US President Barack Obama said today that bitter fights between Democrats and Republicans in Washington were hurting the economy and he urged lawmakers to embrace compromise in order to boost job growth.
Still reeling from a divisive debate over debt and deficits that triggered a downgrade in the US credit rating, Obama is going on a three-day bus tour next week to connect with voters as his own 2012 re-election campaign begins to heat up.
Channeling citizens' anger at Congress will be one of his key themes, which he rolled out on a trip to Michigan this week and in his weekly radio and Internet address on Saturday.
Obama said the side show in Washington had gotten in the way of efforts to bring down high unemployment.
"Lately, the response from Washington has been partisanship and gridlock that's only undermined public confidence and hindered our efforts to grow the economy," he said in his weekly address. "So while there's nothing wrong with our country, there is something wrong with our politics, and that's what we've got to fix."
Repeating a call he has issued numerous times in recent weeks, Obama pressed for Congress to extend a payroll tax cut, put unemployed construction workers to work building U.S. infrastructure projects, finish outstanding trade pacts and cut "red tape" for entrepreneurs.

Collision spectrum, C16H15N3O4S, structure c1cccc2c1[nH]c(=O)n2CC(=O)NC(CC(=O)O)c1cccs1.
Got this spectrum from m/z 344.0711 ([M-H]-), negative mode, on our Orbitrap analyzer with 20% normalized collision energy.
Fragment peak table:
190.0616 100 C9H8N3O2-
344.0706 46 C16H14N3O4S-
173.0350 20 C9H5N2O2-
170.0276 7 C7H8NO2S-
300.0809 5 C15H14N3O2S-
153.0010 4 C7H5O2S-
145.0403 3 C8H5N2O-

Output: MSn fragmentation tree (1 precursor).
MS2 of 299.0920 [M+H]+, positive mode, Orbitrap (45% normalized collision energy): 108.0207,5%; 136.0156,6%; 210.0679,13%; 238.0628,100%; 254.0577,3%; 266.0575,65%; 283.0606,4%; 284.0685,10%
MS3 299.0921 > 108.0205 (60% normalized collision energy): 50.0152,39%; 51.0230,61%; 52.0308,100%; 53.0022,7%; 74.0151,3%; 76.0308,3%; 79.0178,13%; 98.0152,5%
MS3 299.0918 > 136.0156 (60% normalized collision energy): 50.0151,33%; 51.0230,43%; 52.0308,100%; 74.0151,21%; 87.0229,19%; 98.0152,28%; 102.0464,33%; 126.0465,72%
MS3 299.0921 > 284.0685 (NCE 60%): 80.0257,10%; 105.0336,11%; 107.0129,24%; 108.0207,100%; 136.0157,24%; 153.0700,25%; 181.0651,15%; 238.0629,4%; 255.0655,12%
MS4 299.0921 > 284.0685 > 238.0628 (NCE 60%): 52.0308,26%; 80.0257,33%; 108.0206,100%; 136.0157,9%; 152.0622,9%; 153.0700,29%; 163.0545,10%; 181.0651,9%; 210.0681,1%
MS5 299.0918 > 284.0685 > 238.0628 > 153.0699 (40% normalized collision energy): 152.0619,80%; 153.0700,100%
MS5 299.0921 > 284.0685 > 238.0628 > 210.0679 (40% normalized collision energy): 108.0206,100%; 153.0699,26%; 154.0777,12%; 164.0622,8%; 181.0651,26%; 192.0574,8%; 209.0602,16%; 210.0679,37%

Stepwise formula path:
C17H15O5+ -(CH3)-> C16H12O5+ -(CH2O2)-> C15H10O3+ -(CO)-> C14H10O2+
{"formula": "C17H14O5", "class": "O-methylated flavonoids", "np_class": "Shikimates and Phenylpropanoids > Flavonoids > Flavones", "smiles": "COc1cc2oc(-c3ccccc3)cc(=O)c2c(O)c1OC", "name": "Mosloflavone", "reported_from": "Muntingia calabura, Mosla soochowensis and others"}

"We can no longer let partisan brinksmanship get in our way - the idea that making it through the next election is more important than making things right," he said.
"So you've got a right to be frustrated. I am."
Republican Senator Pat Toomey said in his party's weekly address that government regulation, especially from the Obama administration, was hurting the economy.
"Every day, small business owners, job creators and entrepreneurs are bombarded with new regulations and higher costs, discouraging these employers from expanding their businesses and hiring additional workers," Toomey said.
"The number of regulations has only increased since President Obama came into office. The Federal Register, containing all federal regulations, now totals a whopping 49,000 pages, covering everything from paint, to dust, cement, to cars, medicine and livestock."
Toomey said the "most harmful" regulations should be eliminated.